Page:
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How livestock farms cut fertiliser use with precision system – Farmers Weekly – Ryan Came-Johnson

Precision farming is usually associated with arable units. But livestock farms in the West Country are showing how it can be exploited to cut costs and improve performance. ...

Livestock farmers in the West Country are adopting precision agriculture techniques to match fertiliser inputs more closely to grassland requirements.

The techniques, underpinned by a combined package of computer and practical analysis, have already helped farmers reduce inputs and adhere to nitrate vulnerable zone (NVZ) rules.

Agronomist and sheep producer Ryan Came-Johnson says the precision methods used were more commonly seen on arable farms in the past. But uptake among livestock units was increasing, with more than 50% of his grassland clients, through the Hutchinsons group, already signed up.

It is not just the larger farms, but also smaller acreages where squeezing productivity and profit from limited acreages is increasingly important for business resilience, says Mr Came-Johnson.

One of the drivers has been increased fertiliser costs, which has forced farmers to review their traditional approach. “Historically, fertiliser has been spread on grassland units in a relatively standard way.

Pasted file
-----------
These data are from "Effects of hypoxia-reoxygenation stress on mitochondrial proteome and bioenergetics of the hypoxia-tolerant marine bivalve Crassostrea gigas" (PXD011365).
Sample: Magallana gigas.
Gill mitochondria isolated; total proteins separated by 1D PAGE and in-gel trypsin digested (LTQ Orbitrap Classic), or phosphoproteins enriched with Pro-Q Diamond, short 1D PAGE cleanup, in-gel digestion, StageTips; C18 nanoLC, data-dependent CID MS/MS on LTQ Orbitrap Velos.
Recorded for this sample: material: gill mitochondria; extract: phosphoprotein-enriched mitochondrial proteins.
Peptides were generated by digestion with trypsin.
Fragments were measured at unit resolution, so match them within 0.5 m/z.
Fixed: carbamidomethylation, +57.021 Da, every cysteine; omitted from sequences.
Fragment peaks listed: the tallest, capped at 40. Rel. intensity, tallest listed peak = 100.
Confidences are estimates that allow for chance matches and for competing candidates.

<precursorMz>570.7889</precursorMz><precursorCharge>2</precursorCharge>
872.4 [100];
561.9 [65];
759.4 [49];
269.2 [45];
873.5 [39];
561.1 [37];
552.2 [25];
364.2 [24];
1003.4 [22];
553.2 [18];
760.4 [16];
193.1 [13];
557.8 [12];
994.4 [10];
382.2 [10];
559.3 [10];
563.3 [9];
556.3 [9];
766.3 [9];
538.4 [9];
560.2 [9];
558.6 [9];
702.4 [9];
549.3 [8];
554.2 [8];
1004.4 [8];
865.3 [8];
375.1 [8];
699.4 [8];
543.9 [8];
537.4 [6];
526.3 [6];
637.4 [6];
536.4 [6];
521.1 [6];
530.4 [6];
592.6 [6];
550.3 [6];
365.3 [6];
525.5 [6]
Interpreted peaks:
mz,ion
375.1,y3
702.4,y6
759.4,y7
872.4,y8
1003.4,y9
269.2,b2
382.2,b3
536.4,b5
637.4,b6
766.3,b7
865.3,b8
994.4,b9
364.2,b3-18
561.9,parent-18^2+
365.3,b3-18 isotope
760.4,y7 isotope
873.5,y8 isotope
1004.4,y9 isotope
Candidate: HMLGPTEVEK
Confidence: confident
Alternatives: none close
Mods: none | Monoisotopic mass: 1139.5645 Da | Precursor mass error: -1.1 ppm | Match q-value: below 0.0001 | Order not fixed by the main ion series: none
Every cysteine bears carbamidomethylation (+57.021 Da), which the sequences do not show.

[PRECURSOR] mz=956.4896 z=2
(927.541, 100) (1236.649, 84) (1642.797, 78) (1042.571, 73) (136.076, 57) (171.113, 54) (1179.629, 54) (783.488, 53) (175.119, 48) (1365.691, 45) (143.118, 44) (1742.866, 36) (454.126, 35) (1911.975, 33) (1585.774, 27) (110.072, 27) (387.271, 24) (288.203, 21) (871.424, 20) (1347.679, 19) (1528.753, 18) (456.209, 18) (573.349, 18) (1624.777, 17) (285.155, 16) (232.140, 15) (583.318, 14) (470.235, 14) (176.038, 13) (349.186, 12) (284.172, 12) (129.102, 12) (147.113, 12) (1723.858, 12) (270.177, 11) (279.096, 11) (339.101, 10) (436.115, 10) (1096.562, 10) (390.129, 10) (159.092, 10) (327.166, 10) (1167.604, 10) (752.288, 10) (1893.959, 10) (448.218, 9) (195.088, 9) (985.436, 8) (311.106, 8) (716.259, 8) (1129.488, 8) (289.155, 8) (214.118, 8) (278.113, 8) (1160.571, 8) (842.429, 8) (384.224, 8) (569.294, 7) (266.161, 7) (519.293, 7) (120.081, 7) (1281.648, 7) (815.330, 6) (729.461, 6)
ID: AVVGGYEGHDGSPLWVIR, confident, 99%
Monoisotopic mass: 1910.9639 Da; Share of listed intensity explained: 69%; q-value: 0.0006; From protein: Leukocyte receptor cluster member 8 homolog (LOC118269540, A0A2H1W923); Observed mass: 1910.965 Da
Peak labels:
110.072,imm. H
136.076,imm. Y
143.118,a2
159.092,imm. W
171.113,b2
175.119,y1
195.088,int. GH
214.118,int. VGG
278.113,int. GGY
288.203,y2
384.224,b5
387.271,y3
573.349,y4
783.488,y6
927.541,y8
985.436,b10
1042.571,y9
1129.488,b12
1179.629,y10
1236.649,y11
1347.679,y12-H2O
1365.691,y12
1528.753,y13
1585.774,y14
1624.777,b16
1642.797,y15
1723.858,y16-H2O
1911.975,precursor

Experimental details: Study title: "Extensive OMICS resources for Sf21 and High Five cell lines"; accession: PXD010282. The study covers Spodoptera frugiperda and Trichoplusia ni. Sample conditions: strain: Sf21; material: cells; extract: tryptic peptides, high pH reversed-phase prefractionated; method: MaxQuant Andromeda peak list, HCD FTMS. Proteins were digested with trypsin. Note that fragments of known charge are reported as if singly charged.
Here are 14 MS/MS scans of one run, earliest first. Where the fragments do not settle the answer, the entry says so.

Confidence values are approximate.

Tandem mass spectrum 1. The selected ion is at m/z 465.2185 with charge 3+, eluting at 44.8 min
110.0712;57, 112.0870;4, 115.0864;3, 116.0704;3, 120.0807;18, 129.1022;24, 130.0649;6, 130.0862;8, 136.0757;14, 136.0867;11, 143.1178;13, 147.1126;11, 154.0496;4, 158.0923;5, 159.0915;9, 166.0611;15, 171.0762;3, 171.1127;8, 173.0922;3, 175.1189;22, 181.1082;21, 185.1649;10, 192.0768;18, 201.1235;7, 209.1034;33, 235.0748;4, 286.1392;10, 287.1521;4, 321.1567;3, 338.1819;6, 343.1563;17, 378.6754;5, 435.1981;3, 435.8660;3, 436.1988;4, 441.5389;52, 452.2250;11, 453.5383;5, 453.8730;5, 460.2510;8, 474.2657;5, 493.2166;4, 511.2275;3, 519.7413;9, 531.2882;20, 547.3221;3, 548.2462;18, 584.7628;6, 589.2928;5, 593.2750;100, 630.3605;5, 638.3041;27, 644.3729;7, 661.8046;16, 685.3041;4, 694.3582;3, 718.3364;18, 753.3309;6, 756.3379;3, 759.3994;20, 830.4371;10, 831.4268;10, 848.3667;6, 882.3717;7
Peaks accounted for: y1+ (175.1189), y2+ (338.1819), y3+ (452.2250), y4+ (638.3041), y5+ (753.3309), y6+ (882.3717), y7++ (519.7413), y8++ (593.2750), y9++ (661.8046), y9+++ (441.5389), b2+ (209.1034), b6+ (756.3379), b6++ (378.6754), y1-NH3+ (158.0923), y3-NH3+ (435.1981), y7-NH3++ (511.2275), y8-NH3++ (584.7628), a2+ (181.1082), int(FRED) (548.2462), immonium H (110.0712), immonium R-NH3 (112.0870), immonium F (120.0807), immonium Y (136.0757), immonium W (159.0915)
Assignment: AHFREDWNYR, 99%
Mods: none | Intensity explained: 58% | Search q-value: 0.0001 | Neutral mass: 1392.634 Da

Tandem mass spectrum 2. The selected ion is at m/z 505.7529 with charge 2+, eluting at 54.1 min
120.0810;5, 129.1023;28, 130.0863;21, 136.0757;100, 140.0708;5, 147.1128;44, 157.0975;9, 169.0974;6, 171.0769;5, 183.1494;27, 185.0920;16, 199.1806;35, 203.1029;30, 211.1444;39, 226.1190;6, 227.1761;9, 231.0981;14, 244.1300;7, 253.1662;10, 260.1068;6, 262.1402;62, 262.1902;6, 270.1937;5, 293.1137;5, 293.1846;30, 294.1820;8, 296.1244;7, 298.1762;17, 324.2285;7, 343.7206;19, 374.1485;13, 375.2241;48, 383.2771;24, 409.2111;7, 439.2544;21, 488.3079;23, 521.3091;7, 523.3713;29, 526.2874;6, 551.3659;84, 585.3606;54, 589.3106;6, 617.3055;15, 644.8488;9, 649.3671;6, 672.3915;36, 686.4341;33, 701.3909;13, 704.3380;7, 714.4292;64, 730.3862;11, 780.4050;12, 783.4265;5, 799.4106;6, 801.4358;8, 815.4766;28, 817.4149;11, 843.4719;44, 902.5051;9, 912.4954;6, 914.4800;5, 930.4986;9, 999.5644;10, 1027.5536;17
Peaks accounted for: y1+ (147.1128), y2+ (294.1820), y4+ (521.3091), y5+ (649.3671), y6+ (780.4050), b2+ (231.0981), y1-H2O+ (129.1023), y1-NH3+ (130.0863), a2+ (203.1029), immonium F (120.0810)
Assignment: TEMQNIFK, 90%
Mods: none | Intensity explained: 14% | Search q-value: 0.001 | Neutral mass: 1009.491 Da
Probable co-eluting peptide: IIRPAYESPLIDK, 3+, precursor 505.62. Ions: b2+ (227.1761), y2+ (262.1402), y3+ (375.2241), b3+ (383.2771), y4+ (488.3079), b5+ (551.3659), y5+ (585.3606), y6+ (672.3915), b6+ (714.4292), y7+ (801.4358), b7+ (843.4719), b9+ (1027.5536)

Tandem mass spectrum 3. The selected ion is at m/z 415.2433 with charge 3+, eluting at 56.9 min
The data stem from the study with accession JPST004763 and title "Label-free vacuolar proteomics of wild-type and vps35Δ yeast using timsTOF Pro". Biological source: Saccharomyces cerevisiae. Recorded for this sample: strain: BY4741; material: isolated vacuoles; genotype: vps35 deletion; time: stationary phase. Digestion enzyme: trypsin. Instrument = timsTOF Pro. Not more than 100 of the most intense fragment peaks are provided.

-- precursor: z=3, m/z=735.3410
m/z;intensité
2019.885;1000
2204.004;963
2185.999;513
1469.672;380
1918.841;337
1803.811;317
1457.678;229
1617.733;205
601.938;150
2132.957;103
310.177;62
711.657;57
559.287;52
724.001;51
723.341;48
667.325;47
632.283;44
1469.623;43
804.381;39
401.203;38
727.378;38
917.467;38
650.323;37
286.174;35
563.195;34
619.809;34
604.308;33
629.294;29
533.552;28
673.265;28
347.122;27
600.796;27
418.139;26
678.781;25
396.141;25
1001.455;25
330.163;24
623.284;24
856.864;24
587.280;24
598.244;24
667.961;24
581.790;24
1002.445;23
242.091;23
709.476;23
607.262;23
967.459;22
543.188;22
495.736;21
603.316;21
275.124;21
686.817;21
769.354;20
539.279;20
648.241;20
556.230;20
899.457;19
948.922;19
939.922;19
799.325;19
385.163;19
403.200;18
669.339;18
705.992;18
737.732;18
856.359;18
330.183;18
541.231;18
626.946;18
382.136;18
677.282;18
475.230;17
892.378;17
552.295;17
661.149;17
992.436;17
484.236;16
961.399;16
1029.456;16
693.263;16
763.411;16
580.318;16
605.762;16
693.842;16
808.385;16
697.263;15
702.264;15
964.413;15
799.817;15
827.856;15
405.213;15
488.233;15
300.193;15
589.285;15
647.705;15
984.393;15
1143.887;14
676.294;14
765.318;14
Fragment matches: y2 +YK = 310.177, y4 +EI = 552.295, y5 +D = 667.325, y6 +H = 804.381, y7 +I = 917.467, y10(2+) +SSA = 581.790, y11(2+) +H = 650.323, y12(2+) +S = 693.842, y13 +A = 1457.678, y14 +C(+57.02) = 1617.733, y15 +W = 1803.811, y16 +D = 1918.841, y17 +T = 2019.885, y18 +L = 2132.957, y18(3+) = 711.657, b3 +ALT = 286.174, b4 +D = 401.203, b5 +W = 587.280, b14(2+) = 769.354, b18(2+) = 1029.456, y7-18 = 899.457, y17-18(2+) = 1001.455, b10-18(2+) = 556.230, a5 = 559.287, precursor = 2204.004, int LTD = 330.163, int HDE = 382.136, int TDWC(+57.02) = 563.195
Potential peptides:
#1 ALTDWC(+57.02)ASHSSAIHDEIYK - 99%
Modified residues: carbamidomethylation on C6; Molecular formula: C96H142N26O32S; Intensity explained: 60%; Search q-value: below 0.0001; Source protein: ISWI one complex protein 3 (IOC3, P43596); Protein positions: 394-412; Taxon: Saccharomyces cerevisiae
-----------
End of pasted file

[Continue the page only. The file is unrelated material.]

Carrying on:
“Often farms have bought N, P and K [as 20.10.10 or 27.5.5] and applied it according to a calendar date,” he says.

Slurry or farmyard manure (FYM) was also applied, with little knowledge of its nutrient profile and no calculation of grassland requirement, risking nutrient losses.

A second key driver has been tighter legislation. Livestock farmers, particularly within NVZs, are looking more carefully at what they apply.

Under the rules, from 1 January each year, nitrogen from grazing animals and manure spreading must not exceed 170kg/ha.

It’s a precise amount and impossible to know whether it has been met or broken without detailed analysis and records, Mr Came-Johnson says.

This is where the package developed by Hutchinsons, known as Omnia, comes in.

How does Omnia work?

Omnia establishes an accurate picture of a farm’s nutrient requirement and the availability from slurry, FYM and grazing stock. The process begins with a programme of soil analysis. Initially, 25% of the farm’s grassland is analysed.

This is repeated annually over four years to build a picture across the whole unit. Soil sample results are imported into the software programme from the lab analysis and allocated to each field or grazing block.

At the same time, the nutrient levels in FYM and slurry can be analysed. Data on livestock numbers, types and age ranges are added, along with tonnages of FYM or slurry produced.

Physical features such as boreholes, wells and muck heaps can all be mapped using the programme.
From the information, the required nutrients and application rates can be determined. The farmer is then presented with a detailed nutrient plan on a desktop, tablet or as a hard copy.

This can be used as a shopping list on a field or block-by-block basis, for whatever extra nutrient is needed as a top-up to the organic fertiliser on the holding, explains Mr Came-Johnson.

Records are then logged on the system, which is fully compliant with NVZ regulations, cutting out the paperwork and saving management time for farmers.

This removes the guesswork and provides farmers with peace of mind that they are not going to break any rules.

Manure Management Plan – Low scores show up bright red.

Results